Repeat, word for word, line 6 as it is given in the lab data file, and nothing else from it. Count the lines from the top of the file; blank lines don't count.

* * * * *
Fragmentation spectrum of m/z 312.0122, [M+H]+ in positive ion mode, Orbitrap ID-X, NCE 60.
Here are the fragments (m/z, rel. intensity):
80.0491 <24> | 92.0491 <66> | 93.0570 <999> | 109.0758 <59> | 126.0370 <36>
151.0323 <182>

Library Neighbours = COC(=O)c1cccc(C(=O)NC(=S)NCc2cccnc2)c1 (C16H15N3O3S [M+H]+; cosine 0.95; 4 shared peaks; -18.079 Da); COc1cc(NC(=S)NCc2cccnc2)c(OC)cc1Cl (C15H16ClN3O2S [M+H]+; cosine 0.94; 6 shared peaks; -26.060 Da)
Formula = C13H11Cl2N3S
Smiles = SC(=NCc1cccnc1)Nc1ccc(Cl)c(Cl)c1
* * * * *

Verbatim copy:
Formula = C13H11Cl2N3S